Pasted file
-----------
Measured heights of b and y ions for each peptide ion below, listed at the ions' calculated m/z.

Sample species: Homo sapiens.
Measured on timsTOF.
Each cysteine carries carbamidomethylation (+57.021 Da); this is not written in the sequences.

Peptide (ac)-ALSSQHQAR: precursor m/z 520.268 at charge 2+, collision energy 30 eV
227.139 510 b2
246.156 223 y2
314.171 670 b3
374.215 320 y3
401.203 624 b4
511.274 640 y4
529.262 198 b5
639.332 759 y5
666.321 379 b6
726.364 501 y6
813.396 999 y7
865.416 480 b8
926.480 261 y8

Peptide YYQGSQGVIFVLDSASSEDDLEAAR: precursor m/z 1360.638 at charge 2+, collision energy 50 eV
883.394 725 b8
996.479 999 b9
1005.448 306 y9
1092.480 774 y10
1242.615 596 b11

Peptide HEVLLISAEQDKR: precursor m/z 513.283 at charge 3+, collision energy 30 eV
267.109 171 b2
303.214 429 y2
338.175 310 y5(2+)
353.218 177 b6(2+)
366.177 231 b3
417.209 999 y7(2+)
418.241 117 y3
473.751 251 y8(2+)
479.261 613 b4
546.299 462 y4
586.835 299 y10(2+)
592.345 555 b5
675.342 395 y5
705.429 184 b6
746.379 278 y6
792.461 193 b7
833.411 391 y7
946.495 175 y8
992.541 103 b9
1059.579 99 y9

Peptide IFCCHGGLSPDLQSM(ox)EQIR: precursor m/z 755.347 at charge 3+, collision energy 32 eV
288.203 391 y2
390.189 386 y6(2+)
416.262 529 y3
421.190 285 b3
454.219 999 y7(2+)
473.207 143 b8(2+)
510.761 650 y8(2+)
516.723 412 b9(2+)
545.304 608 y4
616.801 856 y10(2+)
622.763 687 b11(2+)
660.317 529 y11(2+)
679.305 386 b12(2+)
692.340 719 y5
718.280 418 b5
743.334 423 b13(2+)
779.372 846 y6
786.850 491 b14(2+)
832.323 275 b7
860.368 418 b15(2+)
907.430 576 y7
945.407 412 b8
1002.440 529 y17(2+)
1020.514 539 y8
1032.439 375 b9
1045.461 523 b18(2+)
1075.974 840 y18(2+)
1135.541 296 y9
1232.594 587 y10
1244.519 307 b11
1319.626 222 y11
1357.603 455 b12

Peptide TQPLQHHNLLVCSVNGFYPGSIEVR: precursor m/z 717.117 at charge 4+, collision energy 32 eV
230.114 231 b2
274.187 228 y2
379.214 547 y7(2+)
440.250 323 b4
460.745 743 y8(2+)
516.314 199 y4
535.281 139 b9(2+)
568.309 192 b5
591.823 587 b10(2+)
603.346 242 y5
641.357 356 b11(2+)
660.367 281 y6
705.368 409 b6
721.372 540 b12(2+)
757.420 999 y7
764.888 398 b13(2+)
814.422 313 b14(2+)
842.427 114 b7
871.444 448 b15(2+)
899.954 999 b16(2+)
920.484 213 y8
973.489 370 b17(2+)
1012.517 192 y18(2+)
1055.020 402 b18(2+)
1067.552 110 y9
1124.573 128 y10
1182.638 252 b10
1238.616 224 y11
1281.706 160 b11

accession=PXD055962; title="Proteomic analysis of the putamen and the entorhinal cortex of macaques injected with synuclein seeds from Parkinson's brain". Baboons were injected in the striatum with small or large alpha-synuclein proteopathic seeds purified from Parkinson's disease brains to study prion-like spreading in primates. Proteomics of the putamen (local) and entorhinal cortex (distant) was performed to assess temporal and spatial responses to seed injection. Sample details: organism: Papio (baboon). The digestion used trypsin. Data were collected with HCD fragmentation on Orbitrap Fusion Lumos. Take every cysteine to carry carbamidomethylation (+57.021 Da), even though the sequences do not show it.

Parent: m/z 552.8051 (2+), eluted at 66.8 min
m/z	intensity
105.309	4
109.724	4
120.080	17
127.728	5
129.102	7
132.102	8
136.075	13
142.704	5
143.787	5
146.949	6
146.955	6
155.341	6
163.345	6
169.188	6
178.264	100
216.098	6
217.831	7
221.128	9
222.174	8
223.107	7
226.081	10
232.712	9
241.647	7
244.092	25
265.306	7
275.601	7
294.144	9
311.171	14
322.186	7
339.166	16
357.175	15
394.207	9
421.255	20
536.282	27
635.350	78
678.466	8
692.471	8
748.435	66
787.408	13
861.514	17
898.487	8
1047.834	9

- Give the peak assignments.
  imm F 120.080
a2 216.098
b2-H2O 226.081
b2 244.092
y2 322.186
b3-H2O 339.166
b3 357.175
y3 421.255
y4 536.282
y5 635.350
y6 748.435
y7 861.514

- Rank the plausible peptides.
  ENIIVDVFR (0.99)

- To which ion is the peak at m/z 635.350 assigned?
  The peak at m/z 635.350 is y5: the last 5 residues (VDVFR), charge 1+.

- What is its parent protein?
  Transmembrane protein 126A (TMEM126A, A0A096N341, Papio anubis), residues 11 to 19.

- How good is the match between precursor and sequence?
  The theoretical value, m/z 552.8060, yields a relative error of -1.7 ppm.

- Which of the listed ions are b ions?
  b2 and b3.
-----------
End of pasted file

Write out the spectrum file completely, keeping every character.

Measured heights of b and y ions for each peptide ion below, listed at the ions' calculated m/z.

Sample species: Homo sapiens.
Measured on timsTOF.
Each cysteine carries carbamidomethylation (+57.021 Da); this is not written in the sequences.

Peptide (ac)-ALSSQHQAR: precursor m/z 520.268 at charge 2+, collision energy 30 eV
227.139 510 b2
246.156 223 y2
314.171 670 b3
374.215 320 y3
401.203 624 b4
511.274 640 y4
529.262 198 b5
639.332 759 y5
666.321 379 b6
726.364 501 y6
813.396 999 y7
865.416 480 b8
926.480 261 y8

Peptide YYQGSQGVIFVLDSASSEDDLEAAR: precursor m/z 1360.638 at charge 2+, collision energy 50 eV
883.394 725 b8
996.479 999 b9
1005.448 306 y9
1092.480 774 y10
1242.615 596 b11

Peptide HEVLLISAEQDKR: precursor m/z 513.283 at charge 3+, collision energy 30 eV
267.109 171 b2
303.214 429 y2
338.175 310 y5(2+)
353.218 177 b6(2+)
366.177 231 b3
417.209 999 y7(2+)
418.241 117 y3
473.751 251 y8(2+)
479.261 613 b4
546.299 462 y4
586.835 299 y10(2+)
592.345 555 b5
675.342 395 y5
705.429 184 b6
746.379 278 y6
792.461 193 b7
833.411 391 y7
946.495 175 y8
992.541 103 b9
1059.579 99 y9

Peptide IFCCHGGLSPDLQSM(ox)EQIR: precursor m/z 755.347 at charge 3+, collision energy 32 eV
288.203 391 y2
390.189 386 y6(2+)
416.262 529 y3
421.190 285 b3
454.219 999 y7(2+)
473.207 143 b8(2+)
510.761 650 y8(2+)
516.723 412 b9(2+)
545.304 608 y4
616.801 856 y10(2+)
622.763 687 b11(2+)
660.317 529 y11(2+)
679.305 386 b12(2+)
692.340 719 y5
718.280 418 b5
743.334 423 b13(2+)
779.372 846 y6
786.850 491 b14(2+)
832.323 275 b7
860.368 418 b15(2+)
907.430 576 y7
945.407 412 b8
1002.440 529 y17(2+)
1020.514 539 y8
1032.439 375 b9
1045.461 523 b18(2+)
1075.974 840 y18(2+)
1135.541 296 y9
1232.594 587 y10
1244.519 307 b11
1319.626 222 y11
1357.603 455 b12

Peptide TQPLQHHNLLVCSVNGFYPGSIEVR: precursor m/z 717.117 at charge 4+, collision energy 32 eV
230.114 231 b2
274.187 228 y2
379.214 547 y7(2+)
440.250 323 b4
460.745 743 y8(2+)
516.314 199 y4
535.281 139 b9(2+)
568.309 192 b5
591.823 587 b10(2+)
603.346 242 y5
641.357 356 b11(2+)
660.367 281 y6
705.368 409 b6
721.372 540 b12(2+)
757.420 999 y7
764.888 398 b13(2+)
814.422 313 b14(2+)
842.427 114 b7
871.444 448 b15(2+)
899.954 999 b16(2+)
920.484 213 y8
973.489 370 b17(2+)
1012.517 192 y18(2+)
1055.020 402 b18(2+)
1067.552 110 y9
1124.573 128 y10
1182.638 252 b10
1238.616 224 y11
1281.706 160 b11

accession=PXD055962; title="Proteomic analysis of the putamen and the entorhinal cortex of macaques injected with synuclein seeds from Parkinson's brain". Baboons were injected in the striatum with small or large alpha-synuclein proteopathic seeds purified from Parkinson's disease brains to study prion-like spreading in primates. Proteomics of the putamen (local) and entorhinal cortex (distant) was performed to assess temporal and spatial responses to seed injection. Sample details: organism: Papio (baboon). The digestion used trypsin. Data were collected with HCD fragmentation on Orbitrap Fusion Lumos. Take every cysteine to carry carbamidomethylation (+57.021 Da), even though the sequences do not show it.

Parent: m/z 552.8051 (2+), eluted at 66.8 min
m/z	intensity
105.309	4
109.724	4
120.080	17
127.728	5
129.102	7
132.102	8
136.075	13
142.704	5
143.787	5
146.949	6
146.955	6
155.341	6
163.345	6
169.188	6
178.264	100
216.098	6
217.831	7
221.128	9
222.174	8
223.107	7
226.081	10
232.712	9
241.647	7
244.092	25
265.306	7
275.601	7
294.144	9
311.171	14
322.186	7
339.166	16
357.175	15
394.207	9
421.255	20
536.282	27
635.350	78
678.466	8
692.471	8
748.435	66
787.408	13
861.514	17
898.487	8
1047.834	9

- Give the peak assignments.
  imm F 120.080
a2 216.098
b2-H2O 226.081
b2 244.092
y2 322.186
b3-H2O 339.166
b3 357.175
y3 421.255
y4 536.282
y5 635.350
y6 748.435
y7 861.514

- Rank the plausible peptides.
  ENIIVDVFR (0.99)

- To which ion is the peak at m/z 635.350 assigned?
  The peak at m/z 635.350 is y5: the last 5 residues (VDVFR), charge 1+.

- What is its parent protein?
  Transmembrane protein 126A (TMEM126A, A0A096N341, Papio anubis), residues 11 to 19.

- How good is the match between precursor and sequence?
  The theoretical value, m/z 552.8060, yields a relative error of -1.7 ppm.

- Which of the listed ions are b ions?
  b2 and b3.